Technology in Indian agriculture should not displace labour

Jayan Jose Thomas, Professor of Economics at the Indian Institute of Technology Delhi, asserts that on a macro basis, India does not face labour shortage, though it may be relevant for specific regions during specific periods. Therefore, the role of technology has to be of providing value addition that will boost incomes and create new employment opportunities in agriculture and rural areas.


IBT: We say that 51% of Indian population is dependent on agriculture but there is disguised unemployment in agriculture. And at the same time, we complain about the shortage of labour. Isn’t this paradoxical?

Prof. Jayan Jose Thomas: As of now, around 42% of India’s workforce is engaged in agriculture. So, the latest statistics show around 200 million people of India’s workforce are engaged in agriculture in 2018, so that is around 42% of our workforce. It’s clearly a lot and maybe a surplus. One may say that workers are in disguised unemployment in agriculture. The contribution of agriculture and allied activities to employment is 42%, but their contribution to India’s GDP is less than 15%, which means that productivity is very low.

That should change. There should be greater value addition, so that there is not much need of more people in agriculture. So, there is no labour shortage in that sense, as there are already around 200 million. In 2005, around 256 million  were employed, so it has reduced by around 60 million since then, but it’s still on the higher side. So, there is not much labour shortage, but we may not have people with the right skills in agriculture. Agriculture has to be modernised. And not just in the case of workers, we need more entrepreneurs and entrepreneurship in agriculture for more value addition. So, in many agricultural outputs, there is great scope for value addition.

 IBT: But what is the situation from a regional perspective?

Prof. Jayan Jose Thomas: In India, there could be a labour shortage in pockets of places or a seasonal labour shortage. There could be labour shortage, when workers are needed in very large numbers during the harvesting season. And there could be a labour shortage in Kerala or at some point of time in Tamil Nadu.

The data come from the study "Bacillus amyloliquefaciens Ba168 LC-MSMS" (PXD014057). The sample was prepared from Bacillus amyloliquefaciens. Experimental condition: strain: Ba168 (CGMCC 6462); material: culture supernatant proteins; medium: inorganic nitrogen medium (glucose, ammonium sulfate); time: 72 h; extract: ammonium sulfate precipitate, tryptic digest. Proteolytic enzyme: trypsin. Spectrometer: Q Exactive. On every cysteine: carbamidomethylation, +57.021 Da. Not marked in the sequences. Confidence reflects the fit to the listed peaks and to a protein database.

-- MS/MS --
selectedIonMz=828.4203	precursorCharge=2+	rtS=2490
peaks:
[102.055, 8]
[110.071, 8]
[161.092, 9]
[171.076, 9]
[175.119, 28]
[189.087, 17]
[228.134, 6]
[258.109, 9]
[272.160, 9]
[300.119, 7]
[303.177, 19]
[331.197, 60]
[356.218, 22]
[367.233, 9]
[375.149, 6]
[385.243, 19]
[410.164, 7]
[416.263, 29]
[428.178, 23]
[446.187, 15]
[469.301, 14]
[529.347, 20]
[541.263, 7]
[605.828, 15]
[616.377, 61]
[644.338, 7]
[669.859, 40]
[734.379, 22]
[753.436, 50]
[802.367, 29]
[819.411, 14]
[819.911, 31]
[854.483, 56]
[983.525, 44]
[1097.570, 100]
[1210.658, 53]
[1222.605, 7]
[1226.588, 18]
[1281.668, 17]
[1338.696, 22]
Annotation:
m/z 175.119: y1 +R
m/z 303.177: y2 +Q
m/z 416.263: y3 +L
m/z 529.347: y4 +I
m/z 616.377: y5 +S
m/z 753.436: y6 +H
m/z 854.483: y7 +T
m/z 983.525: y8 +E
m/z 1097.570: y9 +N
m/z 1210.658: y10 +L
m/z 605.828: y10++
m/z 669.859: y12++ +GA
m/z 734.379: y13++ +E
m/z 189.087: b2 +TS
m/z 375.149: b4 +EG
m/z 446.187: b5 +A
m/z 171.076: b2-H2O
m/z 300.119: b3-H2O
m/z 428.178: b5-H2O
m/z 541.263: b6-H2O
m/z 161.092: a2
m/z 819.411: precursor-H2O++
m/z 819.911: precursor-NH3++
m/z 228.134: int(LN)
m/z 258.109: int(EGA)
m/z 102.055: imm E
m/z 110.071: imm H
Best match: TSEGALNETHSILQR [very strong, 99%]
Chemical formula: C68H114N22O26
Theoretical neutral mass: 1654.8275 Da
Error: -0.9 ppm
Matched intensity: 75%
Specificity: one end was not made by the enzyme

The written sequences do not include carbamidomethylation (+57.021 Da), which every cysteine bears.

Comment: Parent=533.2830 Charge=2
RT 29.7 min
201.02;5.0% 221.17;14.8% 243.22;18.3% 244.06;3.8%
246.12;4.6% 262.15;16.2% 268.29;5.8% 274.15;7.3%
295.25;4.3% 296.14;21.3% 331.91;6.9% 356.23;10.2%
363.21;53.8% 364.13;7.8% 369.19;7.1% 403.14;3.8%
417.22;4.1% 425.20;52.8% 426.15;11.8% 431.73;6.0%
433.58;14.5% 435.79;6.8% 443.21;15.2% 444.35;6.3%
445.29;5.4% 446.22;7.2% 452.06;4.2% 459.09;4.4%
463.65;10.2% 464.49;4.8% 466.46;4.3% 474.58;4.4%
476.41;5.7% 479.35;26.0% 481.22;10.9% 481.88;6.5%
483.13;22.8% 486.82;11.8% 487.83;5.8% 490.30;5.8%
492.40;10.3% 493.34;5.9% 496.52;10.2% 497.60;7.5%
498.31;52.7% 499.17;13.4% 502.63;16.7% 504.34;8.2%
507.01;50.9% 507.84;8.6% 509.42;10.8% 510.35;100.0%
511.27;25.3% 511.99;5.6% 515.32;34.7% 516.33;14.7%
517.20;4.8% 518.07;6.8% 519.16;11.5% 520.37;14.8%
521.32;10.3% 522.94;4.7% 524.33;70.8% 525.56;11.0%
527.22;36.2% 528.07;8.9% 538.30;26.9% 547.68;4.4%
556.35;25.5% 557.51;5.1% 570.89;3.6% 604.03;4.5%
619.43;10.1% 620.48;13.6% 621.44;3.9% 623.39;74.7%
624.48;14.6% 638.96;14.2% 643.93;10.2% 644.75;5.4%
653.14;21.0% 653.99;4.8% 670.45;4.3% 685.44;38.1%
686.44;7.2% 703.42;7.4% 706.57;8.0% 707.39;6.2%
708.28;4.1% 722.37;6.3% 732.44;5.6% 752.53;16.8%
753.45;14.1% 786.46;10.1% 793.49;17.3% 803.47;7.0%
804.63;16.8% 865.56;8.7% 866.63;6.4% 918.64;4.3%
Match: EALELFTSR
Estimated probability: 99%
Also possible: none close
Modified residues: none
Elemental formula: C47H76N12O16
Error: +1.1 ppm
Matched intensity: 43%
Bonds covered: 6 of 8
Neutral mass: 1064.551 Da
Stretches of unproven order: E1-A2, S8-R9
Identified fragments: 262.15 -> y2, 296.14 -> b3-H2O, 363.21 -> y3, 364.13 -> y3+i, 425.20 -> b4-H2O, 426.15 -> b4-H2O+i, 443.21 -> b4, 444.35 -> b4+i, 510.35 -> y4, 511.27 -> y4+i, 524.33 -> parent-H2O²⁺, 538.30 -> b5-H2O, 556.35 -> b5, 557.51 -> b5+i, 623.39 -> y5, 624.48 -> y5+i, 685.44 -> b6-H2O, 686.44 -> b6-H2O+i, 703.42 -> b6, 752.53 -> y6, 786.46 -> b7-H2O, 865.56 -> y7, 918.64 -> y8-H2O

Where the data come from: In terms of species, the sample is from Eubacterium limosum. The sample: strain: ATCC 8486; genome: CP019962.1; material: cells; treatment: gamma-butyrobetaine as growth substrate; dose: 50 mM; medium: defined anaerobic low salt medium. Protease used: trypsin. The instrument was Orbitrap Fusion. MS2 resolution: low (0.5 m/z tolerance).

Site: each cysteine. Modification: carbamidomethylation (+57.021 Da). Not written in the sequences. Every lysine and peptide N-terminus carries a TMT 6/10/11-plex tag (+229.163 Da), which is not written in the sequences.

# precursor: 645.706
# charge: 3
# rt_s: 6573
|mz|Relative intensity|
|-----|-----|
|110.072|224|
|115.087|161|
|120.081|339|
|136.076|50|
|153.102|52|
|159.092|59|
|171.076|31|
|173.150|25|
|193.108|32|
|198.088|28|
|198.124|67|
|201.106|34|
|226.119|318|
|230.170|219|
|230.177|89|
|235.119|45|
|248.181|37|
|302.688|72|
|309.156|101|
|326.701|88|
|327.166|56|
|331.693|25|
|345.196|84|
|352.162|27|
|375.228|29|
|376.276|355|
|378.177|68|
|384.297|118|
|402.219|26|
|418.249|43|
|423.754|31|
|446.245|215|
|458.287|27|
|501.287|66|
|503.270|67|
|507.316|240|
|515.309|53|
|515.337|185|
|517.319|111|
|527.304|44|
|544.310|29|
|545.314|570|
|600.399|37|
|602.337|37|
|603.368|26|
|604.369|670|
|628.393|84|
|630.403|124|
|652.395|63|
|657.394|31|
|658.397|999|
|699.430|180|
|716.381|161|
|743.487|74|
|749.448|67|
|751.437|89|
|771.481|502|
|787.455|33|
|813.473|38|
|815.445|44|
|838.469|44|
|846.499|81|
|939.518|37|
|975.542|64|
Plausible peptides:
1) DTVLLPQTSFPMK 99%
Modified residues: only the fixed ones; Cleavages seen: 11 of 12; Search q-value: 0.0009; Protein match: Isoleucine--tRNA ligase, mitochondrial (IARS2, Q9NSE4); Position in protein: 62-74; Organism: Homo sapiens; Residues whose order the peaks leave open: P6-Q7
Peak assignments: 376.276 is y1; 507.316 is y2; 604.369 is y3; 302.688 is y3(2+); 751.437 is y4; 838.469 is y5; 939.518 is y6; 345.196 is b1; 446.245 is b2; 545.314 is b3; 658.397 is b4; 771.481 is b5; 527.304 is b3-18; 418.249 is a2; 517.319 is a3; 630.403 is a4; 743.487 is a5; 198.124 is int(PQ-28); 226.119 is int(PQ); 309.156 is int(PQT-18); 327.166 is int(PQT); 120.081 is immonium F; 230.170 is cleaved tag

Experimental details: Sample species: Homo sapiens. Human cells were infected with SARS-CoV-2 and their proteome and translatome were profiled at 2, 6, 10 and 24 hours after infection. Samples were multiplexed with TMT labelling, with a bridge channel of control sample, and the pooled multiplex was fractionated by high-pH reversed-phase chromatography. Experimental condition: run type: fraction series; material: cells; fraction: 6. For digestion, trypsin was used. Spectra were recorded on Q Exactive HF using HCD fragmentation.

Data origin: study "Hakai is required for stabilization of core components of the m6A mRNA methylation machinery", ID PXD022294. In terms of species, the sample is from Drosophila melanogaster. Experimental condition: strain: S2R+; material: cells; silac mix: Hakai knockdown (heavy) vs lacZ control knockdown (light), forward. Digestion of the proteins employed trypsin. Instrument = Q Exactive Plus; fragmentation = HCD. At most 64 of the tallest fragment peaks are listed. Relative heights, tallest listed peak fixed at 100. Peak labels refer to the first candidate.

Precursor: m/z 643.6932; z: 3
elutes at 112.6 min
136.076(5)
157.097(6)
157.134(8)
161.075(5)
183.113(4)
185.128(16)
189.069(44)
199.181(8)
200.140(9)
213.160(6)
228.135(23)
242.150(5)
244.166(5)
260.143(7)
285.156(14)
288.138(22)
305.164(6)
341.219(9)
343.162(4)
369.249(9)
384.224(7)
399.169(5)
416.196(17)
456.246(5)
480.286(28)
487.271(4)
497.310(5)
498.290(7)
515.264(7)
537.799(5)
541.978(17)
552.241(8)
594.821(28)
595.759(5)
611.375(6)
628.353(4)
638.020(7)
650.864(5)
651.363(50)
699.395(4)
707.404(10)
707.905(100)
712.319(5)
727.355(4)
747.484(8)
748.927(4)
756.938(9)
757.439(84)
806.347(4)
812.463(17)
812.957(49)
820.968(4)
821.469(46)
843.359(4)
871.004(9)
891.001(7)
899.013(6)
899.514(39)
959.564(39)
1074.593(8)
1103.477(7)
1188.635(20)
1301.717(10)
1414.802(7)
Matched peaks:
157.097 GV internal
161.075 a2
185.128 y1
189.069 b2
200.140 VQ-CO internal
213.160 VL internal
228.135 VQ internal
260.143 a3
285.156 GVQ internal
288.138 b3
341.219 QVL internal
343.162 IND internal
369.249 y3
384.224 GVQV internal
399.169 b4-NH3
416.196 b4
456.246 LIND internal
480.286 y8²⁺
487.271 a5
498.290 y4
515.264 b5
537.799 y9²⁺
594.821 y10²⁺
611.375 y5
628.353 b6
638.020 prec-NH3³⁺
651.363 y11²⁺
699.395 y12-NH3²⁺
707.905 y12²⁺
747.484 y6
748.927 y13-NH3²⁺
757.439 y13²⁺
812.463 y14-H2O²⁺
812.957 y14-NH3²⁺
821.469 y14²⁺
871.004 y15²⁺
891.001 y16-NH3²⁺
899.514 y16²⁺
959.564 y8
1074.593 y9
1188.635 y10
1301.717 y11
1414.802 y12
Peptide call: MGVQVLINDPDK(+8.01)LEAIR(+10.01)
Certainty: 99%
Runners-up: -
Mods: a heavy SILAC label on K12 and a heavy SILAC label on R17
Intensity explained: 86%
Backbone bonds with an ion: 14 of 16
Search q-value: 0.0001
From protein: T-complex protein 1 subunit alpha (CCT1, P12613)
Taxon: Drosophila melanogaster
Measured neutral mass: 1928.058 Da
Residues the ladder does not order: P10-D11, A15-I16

But if we look at the country as a whole, as mentioned earlier, 42% of the workforce is in agriculture, so, there might not be a labour shortage in that sense. So, if there is labour shortage, it is seasonal labour shortage or region-specific labour shortage. In Kerala for instance, there is a labour shortage and it is not because there are not enough workers available. There are plenty of workers who are ready to work in agriculture, but the wages there are very high.

Again, the solution lies in greater value addition in agriculture. If returns from agriculture are higher, then it’s not difficult to pay higher wages. And therefore, there would be no shortage. So, labour shortage is clearly linked to the fact that agriculture is not providing enough returns. If there is enough return, wages can be high and there’ll be enough people who can work in agriculture; entrepreneurs also will be ready to work in agriculture.

IBT: What are the major steps India can take to improve value addition in agriculture?

Prof. Jayan Jose Thomas: Fruits and vegetables in India, undergo minimal processing. And when they travel from one part of the country to another – like fruits coming from Uttarakhand, or Kashmir, which are sold in the Bombay markets or in the daily markets of the rest of the country – there is lack of enough storage facilities. Due to lack of a good transportation network, a large part of these fruits and vegetables get lost in transportation.

If 20% of the fruits or vegetables are lost while they are transported, that itself is a major loss of value. On the other hand, countries like Australia, or nearby Southeast Asian countries like Thailand and Malaysia, have been doing well. In all these places, value addition is the key. They don’t sell milk, but they see milk packets or products, packaged vegetables, or new products processed from vegetables or fruits.

In Kerala, for instance, we have jackfruit, which is very common across the state. But when there is no processing, they just fall onto the ground and the farmer doesn’t get anything out of it. It’s all wasted. But the same jackfruit can be used for ice cream or other kinds of food-based processing. India has a lot to learn from these South-East Asian countries, where there’s a huge food industry and agro-processing industry. And it doesn’t always have to be big corporates or big companies, it can be very small entrepreneurs or local food processing. So, clearly what we need today is better storage facilities, better transport and better processing.

IBT: Keeping in view India’s desire for increasing agricultural income, what kind of agriculture is India best suited for, mechanised or labour driven? And why?